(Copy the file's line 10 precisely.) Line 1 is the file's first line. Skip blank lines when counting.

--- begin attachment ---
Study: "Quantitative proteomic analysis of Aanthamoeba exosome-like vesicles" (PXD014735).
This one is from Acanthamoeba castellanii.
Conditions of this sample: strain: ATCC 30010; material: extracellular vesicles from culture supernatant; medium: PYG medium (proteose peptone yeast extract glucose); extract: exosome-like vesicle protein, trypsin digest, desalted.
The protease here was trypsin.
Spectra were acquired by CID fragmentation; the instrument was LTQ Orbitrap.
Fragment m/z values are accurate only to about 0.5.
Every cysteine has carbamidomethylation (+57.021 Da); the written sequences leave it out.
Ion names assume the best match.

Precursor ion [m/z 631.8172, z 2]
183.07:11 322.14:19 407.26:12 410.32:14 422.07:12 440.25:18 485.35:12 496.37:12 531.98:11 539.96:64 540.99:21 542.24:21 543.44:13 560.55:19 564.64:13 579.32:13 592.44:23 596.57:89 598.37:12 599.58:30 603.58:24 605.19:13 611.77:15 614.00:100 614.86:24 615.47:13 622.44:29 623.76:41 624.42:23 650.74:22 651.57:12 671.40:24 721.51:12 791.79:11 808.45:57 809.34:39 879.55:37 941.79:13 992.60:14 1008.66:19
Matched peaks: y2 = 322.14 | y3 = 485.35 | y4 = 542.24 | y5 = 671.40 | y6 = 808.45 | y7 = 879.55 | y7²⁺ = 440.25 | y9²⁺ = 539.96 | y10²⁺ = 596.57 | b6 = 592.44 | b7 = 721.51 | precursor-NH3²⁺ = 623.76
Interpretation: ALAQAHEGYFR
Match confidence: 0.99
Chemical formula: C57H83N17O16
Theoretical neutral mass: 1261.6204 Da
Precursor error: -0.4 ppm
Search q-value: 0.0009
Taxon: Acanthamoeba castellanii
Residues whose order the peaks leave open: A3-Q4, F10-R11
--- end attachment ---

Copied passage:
183.07:11 322.14:19 407.26:12 410.32:14 422.07:12 440.25:18 485.35:12 496.37:12 531.98:11 539.96:64 540.99:21 542.24:21 543.44:13 560.55:19 564.64:13 579.32:13 592.44:23 596.57:89 598.37:12 599.58:30 603.58:24 605.19:13 611.77:15 614.00:100 614.86:24 615.47:13 622.44:29 623.76:41 624.42:23 650.74:22 651.57:12 671.40:24 721.51:12 791.79:11 808.45:57 809.34:39 879.55:37 941.79:13 992.60:14 1008.66:19